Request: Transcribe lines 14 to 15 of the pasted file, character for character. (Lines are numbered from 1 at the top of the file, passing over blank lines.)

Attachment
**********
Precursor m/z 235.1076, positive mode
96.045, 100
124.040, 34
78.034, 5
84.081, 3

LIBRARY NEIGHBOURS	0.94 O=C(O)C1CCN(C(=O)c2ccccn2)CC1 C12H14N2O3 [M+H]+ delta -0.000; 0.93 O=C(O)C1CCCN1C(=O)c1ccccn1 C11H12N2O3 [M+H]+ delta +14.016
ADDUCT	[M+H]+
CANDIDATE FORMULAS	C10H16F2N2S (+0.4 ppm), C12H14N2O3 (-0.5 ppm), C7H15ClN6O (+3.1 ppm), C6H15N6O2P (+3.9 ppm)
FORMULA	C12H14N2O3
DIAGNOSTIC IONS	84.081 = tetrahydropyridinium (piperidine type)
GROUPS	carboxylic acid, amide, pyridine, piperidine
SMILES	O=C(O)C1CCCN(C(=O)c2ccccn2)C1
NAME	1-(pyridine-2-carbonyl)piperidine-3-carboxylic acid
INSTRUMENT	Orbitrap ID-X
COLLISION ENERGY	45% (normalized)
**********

INSTRUMENT	Orbitrap ID-X
COLLISION ENERGY	45% (normalized)